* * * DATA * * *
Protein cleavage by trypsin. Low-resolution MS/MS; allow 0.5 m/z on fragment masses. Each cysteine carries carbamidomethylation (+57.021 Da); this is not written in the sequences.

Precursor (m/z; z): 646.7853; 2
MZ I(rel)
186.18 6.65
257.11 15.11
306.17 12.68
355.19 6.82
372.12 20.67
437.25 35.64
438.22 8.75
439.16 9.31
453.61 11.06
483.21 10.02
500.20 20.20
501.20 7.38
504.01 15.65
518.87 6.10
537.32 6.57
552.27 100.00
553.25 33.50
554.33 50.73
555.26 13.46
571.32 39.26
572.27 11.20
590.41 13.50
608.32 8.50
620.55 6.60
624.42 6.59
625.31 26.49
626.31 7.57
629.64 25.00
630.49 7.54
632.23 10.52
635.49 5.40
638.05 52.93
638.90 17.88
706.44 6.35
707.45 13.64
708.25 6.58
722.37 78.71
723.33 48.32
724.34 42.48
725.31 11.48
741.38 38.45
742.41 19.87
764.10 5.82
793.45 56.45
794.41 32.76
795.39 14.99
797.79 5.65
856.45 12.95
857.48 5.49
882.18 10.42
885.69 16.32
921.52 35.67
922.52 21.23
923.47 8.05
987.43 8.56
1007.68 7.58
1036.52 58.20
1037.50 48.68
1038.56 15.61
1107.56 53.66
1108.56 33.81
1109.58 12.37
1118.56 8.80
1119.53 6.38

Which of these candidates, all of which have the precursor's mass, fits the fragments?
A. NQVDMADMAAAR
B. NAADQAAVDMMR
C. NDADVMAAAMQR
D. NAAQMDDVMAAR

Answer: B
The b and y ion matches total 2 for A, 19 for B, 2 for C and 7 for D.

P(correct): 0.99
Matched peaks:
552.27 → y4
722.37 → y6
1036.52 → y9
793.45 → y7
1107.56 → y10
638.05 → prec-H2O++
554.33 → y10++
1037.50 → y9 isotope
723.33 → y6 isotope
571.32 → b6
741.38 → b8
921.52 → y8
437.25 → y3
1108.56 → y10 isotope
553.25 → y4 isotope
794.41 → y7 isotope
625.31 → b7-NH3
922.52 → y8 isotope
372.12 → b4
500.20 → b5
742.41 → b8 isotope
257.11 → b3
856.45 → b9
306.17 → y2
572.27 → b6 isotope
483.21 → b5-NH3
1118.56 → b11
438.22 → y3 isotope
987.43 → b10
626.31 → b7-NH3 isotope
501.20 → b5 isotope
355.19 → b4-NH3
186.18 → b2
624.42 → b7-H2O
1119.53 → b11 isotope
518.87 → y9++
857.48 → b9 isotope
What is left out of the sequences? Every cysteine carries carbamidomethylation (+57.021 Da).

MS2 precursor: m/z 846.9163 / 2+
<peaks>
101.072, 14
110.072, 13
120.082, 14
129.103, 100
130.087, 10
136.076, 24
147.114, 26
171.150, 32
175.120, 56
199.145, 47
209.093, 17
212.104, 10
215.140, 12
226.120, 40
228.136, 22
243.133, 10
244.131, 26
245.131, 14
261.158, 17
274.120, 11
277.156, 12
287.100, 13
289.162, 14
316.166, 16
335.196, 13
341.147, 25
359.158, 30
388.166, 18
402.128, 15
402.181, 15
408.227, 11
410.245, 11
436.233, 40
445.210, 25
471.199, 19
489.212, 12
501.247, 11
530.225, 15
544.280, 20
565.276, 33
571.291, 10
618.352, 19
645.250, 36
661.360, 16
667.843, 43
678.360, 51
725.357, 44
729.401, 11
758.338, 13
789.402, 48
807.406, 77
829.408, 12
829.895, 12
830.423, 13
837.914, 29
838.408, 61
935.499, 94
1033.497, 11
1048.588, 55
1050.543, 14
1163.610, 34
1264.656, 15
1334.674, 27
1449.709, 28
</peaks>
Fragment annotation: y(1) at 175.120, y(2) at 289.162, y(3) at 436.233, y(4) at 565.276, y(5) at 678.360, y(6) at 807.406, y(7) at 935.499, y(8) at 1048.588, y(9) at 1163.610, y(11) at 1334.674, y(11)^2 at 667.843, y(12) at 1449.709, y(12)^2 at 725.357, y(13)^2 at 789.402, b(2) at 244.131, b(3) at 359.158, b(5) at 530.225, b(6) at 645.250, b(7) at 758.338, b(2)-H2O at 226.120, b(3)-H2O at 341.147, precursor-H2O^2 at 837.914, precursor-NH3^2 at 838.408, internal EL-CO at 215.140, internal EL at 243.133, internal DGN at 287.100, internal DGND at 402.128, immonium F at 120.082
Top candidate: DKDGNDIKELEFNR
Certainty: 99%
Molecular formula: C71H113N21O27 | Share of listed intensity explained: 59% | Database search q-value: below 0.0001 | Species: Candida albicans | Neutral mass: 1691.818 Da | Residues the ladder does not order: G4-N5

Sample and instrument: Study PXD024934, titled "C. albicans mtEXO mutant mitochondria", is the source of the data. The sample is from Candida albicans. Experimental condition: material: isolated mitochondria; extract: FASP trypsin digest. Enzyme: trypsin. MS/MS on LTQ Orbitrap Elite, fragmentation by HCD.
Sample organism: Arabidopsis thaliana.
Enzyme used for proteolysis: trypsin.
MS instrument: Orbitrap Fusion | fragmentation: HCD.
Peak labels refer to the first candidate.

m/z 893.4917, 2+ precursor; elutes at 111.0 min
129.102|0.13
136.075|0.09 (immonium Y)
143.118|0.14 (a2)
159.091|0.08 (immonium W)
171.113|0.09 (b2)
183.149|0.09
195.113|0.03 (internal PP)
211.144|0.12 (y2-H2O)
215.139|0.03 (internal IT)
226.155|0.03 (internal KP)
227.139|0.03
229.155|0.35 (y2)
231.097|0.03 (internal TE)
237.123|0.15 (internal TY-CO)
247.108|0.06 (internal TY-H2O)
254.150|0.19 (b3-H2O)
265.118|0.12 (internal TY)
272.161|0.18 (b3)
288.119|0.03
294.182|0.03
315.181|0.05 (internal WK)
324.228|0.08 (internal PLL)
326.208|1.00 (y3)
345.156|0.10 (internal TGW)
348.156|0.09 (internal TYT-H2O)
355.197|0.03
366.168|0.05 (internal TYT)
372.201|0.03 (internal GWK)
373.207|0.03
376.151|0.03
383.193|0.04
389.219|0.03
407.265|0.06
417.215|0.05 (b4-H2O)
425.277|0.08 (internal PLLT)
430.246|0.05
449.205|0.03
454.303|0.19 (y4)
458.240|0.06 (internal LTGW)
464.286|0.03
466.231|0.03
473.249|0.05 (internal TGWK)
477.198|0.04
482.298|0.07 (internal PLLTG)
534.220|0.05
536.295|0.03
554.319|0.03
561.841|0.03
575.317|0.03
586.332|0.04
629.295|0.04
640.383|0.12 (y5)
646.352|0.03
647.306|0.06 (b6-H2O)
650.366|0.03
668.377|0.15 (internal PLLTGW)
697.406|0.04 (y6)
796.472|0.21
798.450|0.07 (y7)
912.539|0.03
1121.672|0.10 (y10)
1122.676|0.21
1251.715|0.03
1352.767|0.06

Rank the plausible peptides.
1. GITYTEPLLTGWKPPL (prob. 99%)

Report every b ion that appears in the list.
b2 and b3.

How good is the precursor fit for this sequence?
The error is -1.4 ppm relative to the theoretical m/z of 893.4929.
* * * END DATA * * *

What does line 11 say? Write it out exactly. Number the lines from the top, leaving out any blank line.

439.16 9.31